Step 2 - Select the file format you intend to use:
PDF File Format or TIFF Image Format
In the document imaging world, there are two dominant file formats to consider when storing scanned paper business documents as images, the Tagged Image File Format (TIFF) and/or Portable Document Format (PDF).
The TIFF image is an industry standard file format and is "platform-independent" (i.e. Windows PC, Apple/Mac, UNIX, etc.). TIFF was originally developed by Aldus and Microsoft, Inc. and the specification was owned by Aldus, which in turn merged with Adobe Systems, Inc. Consequently, Adobe Systems now holds the copyright for the TIFF specification and claims the trademark originally registered to Aldus. Although Adobe holds the copyrights to both TIFF and PDF, it has not released new specifications for TIFF since 1991, and is no longer investing in its development. Instead, Adobe developed PDF to supersede TIFF.
The TIFF image file format is very flexible and supports several color spaces (i.e. bitonal, grayscale, RGB, etc.) and compression schemes (i.e. raw uncompressed, CCITT Group 3 & 4, Unisys LZW, etc.) and is a raster image file format. Because raster images can be easily altered in an image editing program (Windows Imaging, Photoshop, MS Paint, etc.), the TIFF image format needs to be stored in a read-only format on Write Once Read Many (WORM) media (i.e. Magneto-Optical, CD-R, DVD-R, etc.) immediately after creation and validation by authorized personnel to maintain legal compliancy.
TIFF images can be stored on non-WORM storage media only if one of the two conditions is met, (a) paper originals exist (b) micrographics (microfilm, microfiche, etc.) of paper originals are maintained. TIFF images stored on magnetic media (i.e. DASD/hard drive, RAID, SAN, Network Attached Storage (NAS), DLT tape, etc.) without original paper or micrographic backups could spell legal woes if ever challenged in a court of law.
The PDF file format was developed and released by Adobe Systems in 1993 and has become the de facto standard in electronic document distribution worldwide. It was originally developed for the U.S. federal government to store its legacy files. In fact, the U.S. federal government is still the largest user of the PDF file format. The federal courts are in the process of replacing their paper docket and case management system with a new system based on the PDF technology. This new system only accepts documents that are PDF.
The PDF file format uses a variable compression scheme to create small portable file sizes. An innovative feature of PDF is the ability to perform file streaming, in which a user can request a multi-page document across a network and will receive the first requested page immediately while the remaining pages download in the background. The PDF file format has several additional features including self-contained annotations, comments, security and document encryption, just to name a few. When a user makes changes to a PDF file, it will record these changes and alert others as to the validity of these changes. In essence, you cannot alter a PDF document without leaving an electronic footprint, regardless of the storage media type.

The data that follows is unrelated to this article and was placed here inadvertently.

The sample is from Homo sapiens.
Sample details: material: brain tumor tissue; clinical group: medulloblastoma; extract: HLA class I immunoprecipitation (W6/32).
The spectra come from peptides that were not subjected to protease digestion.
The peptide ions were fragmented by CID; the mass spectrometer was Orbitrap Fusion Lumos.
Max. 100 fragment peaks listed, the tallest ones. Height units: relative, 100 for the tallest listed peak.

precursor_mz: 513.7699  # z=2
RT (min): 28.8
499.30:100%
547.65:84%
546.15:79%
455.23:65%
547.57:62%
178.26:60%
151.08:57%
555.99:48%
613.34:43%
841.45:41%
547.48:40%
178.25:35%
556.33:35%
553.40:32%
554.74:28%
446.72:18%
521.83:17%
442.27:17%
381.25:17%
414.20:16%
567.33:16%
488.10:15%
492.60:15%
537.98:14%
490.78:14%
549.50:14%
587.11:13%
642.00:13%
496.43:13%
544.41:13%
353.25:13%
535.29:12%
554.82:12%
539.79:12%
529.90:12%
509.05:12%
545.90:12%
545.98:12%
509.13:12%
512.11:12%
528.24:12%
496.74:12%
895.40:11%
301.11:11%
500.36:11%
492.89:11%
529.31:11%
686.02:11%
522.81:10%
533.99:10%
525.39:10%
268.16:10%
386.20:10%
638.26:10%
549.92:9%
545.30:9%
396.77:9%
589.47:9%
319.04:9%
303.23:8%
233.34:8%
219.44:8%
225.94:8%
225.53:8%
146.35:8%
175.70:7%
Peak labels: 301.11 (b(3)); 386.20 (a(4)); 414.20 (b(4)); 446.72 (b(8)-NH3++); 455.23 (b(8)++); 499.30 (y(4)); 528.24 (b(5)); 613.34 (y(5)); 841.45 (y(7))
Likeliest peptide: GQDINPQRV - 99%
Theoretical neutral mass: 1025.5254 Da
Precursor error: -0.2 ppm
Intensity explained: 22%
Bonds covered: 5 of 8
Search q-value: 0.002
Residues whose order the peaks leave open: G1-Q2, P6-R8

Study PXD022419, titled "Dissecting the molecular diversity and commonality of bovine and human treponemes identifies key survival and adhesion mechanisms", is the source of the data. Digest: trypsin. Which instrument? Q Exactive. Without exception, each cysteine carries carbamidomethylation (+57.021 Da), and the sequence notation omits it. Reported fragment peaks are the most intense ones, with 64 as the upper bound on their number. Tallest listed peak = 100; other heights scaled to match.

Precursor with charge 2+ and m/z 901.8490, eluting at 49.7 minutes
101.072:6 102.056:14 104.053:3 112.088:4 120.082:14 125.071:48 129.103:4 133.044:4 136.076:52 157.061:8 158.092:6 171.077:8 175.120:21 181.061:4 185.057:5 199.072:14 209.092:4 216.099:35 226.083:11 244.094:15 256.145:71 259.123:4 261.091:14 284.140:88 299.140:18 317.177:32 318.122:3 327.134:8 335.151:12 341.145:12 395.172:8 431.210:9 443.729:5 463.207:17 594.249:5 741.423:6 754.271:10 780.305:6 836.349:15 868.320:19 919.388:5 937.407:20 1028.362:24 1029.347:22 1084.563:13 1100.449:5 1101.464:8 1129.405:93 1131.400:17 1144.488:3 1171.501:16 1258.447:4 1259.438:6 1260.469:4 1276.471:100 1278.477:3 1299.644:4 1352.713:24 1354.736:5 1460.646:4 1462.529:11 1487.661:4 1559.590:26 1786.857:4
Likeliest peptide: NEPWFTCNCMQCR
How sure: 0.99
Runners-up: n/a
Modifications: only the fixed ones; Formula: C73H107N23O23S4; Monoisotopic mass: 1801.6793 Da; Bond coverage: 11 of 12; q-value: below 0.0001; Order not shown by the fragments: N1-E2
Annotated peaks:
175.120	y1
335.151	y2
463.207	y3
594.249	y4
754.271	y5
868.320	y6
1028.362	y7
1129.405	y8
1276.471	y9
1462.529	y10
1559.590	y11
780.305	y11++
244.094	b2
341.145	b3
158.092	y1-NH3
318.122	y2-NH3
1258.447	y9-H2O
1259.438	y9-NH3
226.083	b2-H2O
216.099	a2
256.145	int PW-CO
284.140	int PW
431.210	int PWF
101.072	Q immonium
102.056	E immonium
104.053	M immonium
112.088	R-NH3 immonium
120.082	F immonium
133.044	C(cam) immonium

Managing the storage and archival of scanned business documents with the PDF file format is a much easier process due to the fact that it can be maintained on any storage media. The PDF file format is both "platform-independent" and "storage media-independent". In other words, PDF documents can be viewed, downloaded, and printed, regardless of how they were created and without loss of document attributes.
When a PDF file is created from another electronic application, such as Microsoft Word, all of the original document's text and metadata are captured. The image, text and metadata are all integrated into one PDF document. In its simplest terms, metadata is hidden data about the document: date created, original author, date last modified, and so forth. Thus, PDF is more than just a picture of a document; PDF files retain all the content and electronic history of the original document.
By contrast, a TIFF image is simply an image of a document and cannot be searched. Because of this, the text to search a TIFF image must be stored and saved in a second, unrelated text file, which is in turn loaded into a database to enable searching.
Another benefit of PDF is each page is displayed as a separate page, but all of the pages are organized together within the same file. This is not the case with TIFF images. With TIFF, each page of a document is a separate TIFF image; a ten-page paper document ends up as ten individual TIFF images - none of which can be electronically linked.
In summary, the significant technology benefits of PDF over TIFF, coupled with the federal court system converting to a PDF only system, makes PDF the document format of choice.